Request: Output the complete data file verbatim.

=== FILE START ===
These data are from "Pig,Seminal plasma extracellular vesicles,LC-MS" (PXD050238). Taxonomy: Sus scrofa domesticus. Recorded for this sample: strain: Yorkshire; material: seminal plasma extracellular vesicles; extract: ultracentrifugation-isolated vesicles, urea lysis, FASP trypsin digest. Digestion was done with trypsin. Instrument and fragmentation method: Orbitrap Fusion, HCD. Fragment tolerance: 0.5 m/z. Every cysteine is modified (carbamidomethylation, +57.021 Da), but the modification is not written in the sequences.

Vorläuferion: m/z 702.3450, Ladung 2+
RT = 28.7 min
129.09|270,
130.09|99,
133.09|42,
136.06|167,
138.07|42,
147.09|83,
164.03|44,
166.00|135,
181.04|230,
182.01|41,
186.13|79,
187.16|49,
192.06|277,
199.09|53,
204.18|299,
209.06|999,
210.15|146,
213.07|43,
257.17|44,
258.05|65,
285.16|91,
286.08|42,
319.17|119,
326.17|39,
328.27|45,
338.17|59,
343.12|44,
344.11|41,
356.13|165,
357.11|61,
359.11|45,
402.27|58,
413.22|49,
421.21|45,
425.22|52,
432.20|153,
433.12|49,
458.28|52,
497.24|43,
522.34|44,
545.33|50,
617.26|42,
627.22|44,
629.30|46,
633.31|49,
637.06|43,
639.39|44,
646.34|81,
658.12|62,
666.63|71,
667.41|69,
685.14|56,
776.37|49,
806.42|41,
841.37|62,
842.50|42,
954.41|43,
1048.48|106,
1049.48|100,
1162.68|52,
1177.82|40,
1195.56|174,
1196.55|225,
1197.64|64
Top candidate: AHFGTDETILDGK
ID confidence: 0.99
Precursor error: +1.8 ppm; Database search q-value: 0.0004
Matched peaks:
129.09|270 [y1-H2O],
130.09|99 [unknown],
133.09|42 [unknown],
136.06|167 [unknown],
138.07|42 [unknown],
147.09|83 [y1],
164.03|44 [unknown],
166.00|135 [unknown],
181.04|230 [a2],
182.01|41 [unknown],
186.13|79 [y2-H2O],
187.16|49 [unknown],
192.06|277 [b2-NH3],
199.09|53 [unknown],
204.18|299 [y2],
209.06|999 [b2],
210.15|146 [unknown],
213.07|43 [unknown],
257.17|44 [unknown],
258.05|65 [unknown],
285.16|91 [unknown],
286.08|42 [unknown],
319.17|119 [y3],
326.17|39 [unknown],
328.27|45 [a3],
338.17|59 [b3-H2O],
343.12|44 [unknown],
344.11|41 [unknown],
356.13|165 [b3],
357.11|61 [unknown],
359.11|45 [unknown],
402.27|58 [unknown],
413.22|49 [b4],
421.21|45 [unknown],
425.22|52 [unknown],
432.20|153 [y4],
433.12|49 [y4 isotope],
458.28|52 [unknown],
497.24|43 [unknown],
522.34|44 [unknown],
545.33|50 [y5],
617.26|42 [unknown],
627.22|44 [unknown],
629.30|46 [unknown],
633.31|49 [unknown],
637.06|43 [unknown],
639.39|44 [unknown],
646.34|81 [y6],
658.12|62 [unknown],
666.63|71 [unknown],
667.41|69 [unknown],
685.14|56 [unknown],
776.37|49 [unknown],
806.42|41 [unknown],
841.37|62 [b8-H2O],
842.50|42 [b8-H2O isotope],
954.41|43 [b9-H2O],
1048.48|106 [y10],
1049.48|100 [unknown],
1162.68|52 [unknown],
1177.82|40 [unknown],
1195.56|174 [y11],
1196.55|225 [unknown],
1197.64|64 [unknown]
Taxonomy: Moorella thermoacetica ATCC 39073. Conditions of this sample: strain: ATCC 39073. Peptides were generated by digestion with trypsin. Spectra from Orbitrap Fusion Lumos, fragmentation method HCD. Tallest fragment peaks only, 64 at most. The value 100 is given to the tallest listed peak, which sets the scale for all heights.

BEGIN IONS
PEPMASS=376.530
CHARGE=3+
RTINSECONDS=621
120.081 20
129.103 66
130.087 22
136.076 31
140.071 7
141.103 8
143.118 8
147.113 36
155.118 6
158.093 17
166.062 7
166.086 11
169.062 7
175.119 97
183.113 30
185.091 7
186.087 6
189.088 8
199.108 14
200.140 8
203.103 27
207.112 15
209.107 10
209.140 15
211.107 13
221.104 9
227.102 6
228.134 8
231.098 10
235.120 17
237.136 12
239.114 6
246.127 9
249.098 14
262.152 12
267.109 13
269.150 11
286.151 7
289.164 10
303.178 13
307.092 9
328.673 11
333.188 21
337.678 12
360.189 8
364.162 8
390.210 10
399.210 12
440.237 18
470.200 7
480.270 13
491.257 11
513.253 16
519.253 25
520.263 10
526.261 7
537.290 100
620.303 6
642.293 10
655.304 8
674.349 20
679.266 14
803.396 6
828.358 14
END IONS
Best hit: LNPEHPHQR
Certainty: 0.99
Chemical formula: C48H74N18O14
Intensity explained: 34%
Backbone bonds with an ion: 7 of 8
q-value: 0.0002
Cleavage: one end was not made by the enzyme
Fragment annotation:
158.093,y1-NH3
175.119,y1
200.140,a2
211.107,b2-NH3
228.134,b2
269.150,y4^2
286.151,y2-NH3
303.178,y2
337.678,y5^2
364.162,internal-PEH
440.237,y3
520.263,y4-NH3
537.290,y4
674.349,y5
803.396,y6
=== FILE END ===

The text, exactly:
These data are from "Pig,Seminal plasma extracellular vesicles,LC-MS" (PXD050238). Taxonomy: Sus scrofa domesticus. Recorded for this sample: strain: Yorkshire; material: seminal plasma extracellular vesicles; extract: ultracentrifugation-isolated vesicles, urea lysis, FASP trypsin digest. Digestion was done with trypsin. Instrument and fragmentation method: Orbitrap Fusion, HCD. Fragment tolerance: 0.5 m/z. Every cysteine is modified (carbamidomethylation, +57.021 Da), but the modification is not written in the sequences.

Vorläuferion: m/z 702.3450, Ladung 2+
RT = 28.7 min
129.09|270,
130.09|99,
133.09|42,
136.06|167,
138.07|42,
147.09|83,
164.03|44,
166.00|135,
181.04|230,
182.01|41,
186.13|79,
187.16|49,
192.06|277,
199.09|53,
204.18|299,
209.06|999,
210.15|146,
213.07|43,
257.17|44,
258.05|65,
285.16|91,
286.08|42,
319.17|119,
326.17|39,
328.27|45,
338.17|59,
343.12|44,
344.11|41,
356.13|165,
357.11|61,
359.11|45,
402.27|58,
413.22|49,
421.21|45,
425.22|52,
432.20|153,
433.12|49,
458.28|52,
497.24|43,
522.34|44,
545.33|50,
617.26|42,
627.22|44,
629.30|46,
633.31|49,
637.06|43,
639.39|44,
646.34|81,
658.12|62,
666.63|71,
667.41|69,
685.14|56,
776.37|49,
806.42|41,
841.37|62,
842.50|42,
954.41|43,
1048.48|106,
1049.48|100,
1162.68|52,
1177.82|40,
1195.56|174,
1196.55|225,
1197.64|64
Top candidate: AHFGTDETILDGK
ID confidence: 0.99
Precursor error: +1.8 ppm; Database search q-value: 0.0004
Matched peaks:
129.09|270 [y1-H2O],
130.09|99 [unknown],
133.09|42 [unknown],
136.06|167 [unknown],
138.07|42 [unknown],
147.09|83 [y1],
164.03|44 [unknown],
166.00|135 [unknown],
181.04|230 [a2],
182.01|41 [unknown],
186.13|79 [y2-H2O],
187.16|49 [unknown],
192.06|277 [b2-NH3],
199.09|53 [unknown],
204.18|299 [y2],
209.06|999 [b2],
210.15|146 [unknown],
213.07|43 [unknown],
257.17|44 [unknown],
258.05|65 [unknown],
285.16|91 [unknown],
286.08|42 [unknown],
319.17|119 [y3],
326.17|39 [unknown],
328.27|45 [a3],
338.17|59 [b3-H2O],
343.12|44 [unknown],
344.11|41 [unknown],
356.13|165 [b3],
357.11|61 [unknown],
359.11|45 [unknown],
402.27|58 [unknown],
413.22|49 [b4],
421.21|45 [unknown],
425.22|52 [unknown],
432.20|153 [y4],
433.12|49 [y4 isotope],
458.28|52 [unknown],
497.24|43 [unknown],
522.34|44 [unknown],
545.33|50 [y5],
617.26|42 [unknown],
627.22|44 [unknown],
629.30|46 [unknown],
633.31|49 [unknown],
637.06|43 [unknown],
639.39|44 [unknown],
646.34|81 [y6],
658.12|62 [unknown],
666.63|71 [unknown],
667.41|69 [unknown],
685.14|56 [unknown],
776.37|49 [unknown],
806.42|41 [unknown],
841.37|62 [b8-H2O],
842.50|42 [b8-H2O isotope],
954.41|43 [b9-H2O],
1048.48|106 [y10],
1049.48|100 [unknown],
1162.68|52 [unknown],
1177.82|40 [unknown],
1195.56|174 [y11],
1196.55|225 [unknown],
1197.64|64 [unknown]
Taxonomy: Moorella thermoacetica ATCC 39073. Conditions of this sample: strain: ATCC 39073. Peptides were generated by digestion with trypsin. Spectra from Orbitrap Fusion Lumos, fragmentation method HCD. Tallest fragment peaks only, 64 at most. The value 100 is given to the tallest listed peak, which sets the scale for all heights.

BEGIN IONS
PEPMASS=376.530
CHARGE=3+
RTINSECONDS=621
120.081 20
129.103 66
130.087 22
136.076 31
140.071 7
141.103 8
143.118 8
147.113 36
155.118 6
158.093 17
166.062 7
166.086 11
169.062 7
175.119 97
183.113 30
185.091 7
186.087 6
189.088 8
199.108 14
200.140 8
203.103 27
207.112 15
209.107 10
209.140 15
211.107 13
221.104 9
227.102 6
228.134 8
231.098 10
235.120 17
237.136 12
239.114 6
246.127 9
249.098 14
262.152 12
267.109 13
269.150 11
286.151 7
289.164 10
303.178 13
307.092 9
328.673 11
333.188 21
337.678 12
360.189 8
364.162 8
390.210 10
399.210 12
440.237 18
470.200 7
480.270 13
491.257 11
513.253 16
519.253 25
520.263 10
526.261 7
537.290 100
620.303 6
642.293 10
655.304 8
674.349 20
679.266 14
803.396 6
828.358 14
END IONS
Best hit: LNPEHPHQR
Certainty: 0.99
Chemical formula: C48H74N18O14
Intensity explained: 34%
Backbone bonds with an ion: 7 of 8
q-value: 0.0002
Cleavage: one end was not made by the enzyme
Fragment annotation:
158.093,y1-NH3
175.119,y1
200.140,a2
211.107,b2-NH3
228.134,b2
269.150,y4^2
286.151,y2-NH3
303.178,y2
337.678,y5^2
364.162,internal-PEH
440.237,y3
520.263,y4-NH3
537.290,y4
674.349,y5
803.396,y6